The ability to entertain possibilities and draw inferences about them is essential to human intelligence. We examine the hypothesis that conditional if-then statements trigger a mental simulation process in which people suppose the antecedent (if statement) to be true and evaluate the consequent (then statement) in that context. On the assumption that supposing an event to be true increases belief that the event has occurred or will occur, this hypothesis is consistent with the claim that evaluating a conditional will heighten belief in its antecedent more than in its consequent. Two experiments, employing conditionals of the form If animal A has property X, then animal B will have property X, in which X was a property that people could not readily relate to the animals, supported this claim. The effect was stronger following the evaluation of conditionals with dissimilar animal categories.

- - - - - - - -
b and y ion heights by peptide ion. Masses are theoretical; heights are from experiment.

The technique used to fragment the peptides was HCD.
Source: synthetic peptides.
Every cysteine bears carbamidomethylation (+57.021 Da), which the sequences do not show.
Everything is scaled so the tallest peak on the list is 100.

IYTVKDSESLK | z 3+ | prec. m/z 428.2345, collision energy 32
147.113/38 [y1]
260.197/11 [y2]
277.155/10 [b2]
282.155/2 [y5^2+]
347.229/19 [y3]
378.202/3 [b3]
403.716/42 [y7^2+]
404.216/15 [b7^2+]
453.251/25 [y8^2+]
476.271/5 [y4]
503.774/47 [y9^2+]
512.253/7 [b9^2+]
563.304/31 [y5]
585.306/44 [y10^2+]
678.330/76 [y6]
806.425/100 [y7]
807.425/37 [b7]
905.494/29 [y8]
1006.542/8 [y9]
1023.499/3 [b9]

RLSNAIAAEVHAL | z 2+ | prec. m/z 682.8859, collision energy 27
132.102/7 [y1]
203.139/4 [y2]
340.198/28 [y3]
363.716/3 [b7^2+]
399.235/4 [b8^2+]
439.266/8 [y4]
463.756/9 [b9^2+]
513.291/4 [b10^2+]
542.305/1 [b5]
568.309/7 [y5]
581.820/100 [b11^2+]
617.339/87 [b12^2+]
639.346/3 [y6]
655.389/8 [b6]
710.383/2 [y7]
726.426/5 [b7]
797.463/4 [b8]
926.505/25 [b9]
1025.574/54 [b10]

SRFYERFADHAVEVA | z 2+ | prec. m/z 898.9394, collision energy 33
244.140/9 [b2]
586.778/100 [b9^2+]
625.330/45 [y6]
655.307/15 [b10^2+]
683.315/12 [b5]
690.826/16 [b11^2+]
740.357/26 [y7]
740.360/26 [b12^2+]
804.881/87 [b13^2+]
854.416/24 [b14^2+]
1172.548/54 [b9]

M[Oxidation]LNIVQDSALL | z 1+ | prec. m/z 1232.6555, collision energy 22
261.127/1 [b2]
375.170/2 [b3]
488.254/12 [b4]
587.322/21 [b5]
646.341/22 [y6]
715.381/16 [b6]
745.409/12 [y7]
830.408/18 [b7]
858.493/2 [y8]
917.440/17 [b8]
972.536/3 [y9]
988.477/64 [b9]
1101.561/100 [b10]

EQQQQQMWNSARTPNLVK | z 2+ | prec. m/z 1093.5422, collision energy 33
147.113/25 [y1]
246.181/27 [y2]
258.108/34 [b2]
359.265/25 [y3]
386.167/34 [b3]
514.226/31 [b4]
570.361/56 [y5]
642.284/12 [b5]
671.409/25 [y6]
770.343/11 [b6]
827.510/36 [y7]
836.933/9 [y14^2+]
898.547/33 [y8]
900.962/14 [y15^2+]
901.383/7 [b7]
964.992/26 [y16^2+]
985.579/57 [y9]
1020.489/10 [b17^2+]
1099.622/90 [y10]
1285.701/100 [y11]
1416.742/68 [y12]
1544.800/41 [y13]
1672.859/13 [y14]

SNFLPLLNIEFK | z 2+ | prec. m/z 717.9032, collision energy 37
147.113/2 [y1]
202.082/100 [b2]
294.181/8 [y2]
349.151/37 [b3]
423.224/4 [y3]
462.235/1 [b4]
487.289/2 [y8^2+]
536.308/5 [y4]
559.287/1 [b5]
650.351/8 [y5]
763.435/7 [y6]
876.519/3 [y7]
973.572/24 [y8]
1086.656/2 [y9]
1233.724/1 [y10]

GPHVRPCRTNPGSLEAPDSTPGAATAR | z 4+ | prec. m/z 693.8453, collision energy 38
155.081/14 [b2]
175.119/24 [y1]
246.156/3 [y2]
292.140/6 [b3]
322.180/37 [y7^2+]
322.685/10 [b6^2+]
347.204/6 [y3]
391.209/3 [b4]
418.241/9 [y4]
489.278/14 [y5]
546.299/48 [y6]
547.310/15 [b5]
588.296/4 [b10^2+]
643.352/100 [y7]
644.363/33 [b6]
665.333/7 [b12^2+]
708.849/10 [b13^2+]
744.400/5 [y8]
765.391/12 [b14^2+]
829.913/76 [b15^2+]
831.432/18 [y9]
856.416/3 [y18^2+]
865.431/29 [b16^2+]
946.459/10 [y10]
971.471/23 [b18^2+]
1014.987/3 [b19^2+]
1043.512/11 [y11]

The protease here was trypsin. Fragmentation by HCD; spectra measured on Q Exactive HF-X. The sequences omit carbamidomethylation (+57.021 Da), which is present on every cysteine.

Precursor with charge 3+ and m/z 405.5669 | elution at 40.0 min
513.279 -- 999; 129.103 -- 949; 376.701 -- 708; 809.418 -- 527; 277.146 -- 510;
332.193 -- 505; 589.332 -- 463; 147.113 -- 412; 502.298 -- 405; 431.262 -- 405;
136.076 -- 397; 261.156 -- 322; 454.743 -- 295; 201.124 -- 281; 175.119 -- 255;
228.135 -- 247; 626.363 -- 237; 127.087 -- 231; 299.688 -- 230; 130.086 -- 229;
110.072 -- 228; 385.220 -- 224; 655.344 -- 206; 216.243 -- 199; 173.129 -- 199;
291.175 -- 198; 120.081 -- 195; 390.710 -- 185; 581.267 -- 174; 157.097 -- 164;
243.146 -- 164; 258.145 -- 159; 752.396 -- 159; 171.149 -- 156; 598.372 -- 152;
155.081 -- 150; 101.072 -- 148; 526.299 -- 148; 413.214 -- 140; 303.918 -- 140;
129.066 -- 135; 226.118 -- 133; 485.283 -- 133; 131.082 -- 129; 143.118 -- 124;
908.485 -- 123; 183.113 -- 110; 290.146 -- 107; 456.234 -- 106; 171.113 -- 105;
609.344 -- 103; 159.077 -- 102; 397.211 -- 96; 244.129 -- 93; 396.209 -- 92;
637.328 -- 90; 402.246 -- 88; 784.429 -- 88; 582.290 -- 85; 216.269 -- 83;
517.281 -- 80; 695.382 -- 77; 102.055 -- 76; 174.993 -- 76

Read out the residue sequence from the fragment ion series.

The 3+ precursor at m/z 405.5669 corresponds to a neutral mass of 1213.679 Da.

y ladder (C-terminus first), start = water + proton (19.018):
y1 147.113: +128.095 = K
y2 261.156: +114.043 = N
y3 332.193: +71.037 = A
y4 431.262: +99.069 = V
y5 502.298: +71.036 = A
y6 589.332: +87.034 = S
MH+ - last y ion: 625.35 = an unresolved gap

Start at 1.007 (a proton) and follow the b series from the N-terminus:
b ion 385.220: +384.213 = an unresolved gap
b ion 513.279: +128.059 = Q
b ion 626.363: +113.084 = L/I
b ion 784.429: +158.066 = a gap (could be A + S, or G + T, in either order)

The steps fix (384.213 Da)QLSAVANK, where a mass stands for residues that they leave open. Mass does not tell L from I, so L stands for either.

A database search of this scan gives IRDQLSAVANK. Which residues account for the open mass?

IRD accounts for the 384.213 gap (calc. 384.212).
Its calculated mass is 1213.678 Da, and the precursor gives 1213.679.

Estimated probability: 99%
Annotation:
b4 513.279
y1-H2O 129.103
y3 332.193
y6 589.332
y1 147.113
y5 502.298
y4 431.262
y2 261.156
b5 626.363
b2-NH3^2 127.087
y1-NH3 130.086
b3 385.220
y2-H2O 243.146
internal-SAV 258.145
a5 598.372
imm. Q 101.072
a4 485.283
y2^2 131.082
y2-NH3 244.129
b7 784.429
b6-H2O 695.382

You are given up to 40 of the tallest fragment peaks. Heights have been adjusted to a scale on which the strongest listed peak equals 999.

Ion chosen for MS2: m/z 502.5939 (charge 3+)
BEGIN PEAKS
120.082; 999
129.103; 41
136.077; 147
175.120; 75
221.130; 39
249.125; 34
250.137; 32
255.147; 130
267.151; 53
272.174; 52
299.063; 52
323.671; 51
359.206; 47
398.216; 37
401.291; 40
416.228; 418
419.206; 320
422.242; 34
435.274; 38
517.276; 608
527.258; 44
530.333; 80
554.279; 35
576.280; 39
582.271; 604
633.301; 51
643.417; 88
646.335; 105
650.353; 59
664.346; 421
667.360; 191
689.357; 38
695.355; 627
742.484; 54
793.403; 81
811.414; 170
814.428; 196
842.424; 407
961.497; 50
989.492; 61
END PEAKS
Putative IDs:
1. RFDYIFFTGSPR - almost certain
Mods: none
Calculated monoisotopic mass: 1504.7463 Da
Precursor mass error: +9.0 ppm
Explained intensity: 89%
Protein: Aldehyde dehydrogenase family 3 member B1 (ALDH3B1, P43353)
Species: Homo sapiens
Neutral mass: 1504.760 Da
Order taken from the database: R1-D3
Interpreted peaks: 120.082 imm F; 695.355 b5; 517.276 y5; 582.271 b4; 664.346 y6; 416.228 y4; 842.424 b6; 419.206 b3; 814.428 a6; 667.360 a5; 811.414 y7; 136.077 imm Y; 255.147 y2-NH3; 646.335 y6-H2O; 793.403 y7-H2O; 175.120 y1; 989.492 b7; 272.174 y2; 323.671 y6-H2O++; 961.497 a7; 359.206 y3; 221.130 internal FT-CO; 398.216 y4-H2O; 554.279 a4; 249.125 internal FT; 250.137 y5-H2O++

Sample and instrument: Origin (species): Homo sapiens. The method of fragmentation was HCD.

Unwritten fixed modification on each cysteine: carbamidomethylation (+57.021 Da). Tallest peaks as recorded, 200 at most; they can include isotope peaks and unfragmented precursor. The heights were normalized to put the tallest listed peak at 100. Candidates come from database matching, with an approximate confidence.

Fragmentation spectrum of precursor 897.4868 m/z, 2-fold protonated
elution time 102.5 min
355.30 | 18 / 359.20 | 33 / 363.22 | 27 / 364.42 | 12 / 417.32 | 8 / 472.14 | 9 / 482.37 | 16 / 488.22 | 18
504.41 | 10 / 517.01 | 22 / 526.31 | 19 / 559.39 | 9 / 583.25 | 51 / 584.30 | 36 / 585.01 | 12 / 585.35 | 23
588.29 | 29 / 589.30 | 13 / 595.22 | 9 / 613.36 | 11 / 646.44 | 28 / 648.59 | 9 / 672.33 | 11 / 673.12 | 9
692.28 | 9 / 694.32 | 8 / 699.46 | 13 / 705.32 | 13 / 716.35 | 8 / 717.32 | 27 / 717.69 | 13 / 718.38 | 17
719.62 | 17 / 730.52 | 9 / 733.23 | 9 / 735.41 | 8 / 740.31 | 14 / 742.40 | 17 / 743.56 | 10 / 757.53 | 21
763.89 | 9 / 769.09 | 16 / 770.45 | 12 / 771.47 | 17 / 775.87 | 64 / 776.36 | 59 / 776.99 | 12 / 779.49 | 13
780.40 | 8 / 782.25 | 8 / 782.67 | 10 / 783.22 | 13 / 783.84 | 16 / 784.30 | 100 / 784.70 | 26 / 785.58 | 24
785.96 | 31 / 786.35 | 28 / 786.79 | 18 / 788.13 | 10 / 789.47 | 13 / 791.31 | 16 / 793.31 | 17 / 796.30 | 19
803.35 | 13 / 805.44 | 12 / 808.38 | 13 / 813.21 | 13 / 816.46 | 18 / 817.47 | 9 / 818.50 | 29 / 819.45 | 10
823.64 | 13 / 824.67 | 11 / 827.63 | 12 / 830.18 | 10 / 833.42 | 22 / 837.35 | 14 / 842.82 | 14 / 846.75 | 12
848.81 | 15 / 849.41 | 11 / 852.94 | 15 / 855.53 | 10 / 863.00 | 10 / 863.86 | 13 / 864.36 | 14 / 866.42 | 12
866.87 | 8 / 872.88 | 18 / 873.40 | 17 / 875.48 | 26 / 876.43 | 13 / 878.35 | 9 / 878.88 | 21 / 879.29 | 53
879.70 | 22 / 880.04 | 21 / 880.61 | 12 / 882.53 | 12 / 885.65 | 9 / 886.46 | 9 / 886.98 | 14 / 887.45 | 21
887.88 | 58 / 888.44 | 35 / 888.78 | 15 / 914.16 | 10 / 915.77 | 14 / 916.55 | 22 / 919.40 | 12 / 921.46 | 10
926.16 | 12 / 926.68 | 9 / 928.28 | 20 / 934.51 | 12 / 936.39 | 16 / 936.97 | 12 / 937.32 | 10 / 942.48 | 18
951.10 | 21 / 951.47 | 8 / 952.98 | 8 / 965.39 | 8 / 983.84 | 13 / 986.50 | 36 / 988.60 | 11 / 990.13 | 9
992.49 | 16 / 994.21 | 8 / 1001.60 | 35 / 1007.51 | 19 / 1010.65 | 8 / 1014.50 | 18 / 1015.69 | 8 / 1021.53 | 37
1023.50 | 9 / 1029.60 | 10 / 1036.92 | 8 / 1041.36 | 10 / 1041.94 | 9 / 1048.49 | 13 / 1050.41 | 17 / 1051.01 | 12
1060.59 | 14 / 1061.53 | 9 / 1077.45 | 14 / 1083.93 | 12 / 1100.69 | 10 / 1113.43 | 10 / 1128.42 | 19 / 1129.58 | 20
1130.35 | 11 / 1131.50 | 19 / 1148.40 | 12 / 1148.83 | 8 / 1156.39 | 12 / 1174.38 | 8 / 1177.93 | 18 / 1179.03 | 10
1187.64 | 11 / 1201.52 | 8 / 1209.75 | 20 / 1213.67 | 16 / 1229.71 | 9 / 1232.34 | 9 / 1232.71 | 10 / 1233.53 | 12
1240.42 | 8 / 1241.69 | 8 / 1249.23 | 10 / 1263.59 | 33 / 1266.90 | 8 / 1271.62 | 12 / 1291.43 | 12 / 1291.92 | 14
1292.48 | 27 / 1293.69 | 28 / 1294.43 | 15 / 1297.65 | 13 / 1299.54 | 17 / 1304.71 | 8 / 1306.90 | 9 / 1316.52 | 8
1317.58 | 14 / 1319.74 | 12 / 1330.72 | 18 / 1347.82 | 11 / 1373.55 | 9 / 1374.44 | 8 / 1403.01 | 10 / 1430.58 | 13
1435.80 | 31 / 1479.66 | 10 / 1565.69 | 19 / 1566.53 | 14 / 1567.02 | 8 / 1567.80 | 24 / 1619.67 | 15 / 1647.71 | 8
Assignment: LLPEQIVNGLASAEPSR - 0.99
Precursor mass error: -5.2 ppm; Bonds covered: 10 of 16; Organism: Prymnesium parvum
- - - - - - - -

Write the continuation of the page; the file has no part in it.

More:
|Number of pages||8|
|Journal||Memory and Cognition|
|Publication status||Published - Dec 2007|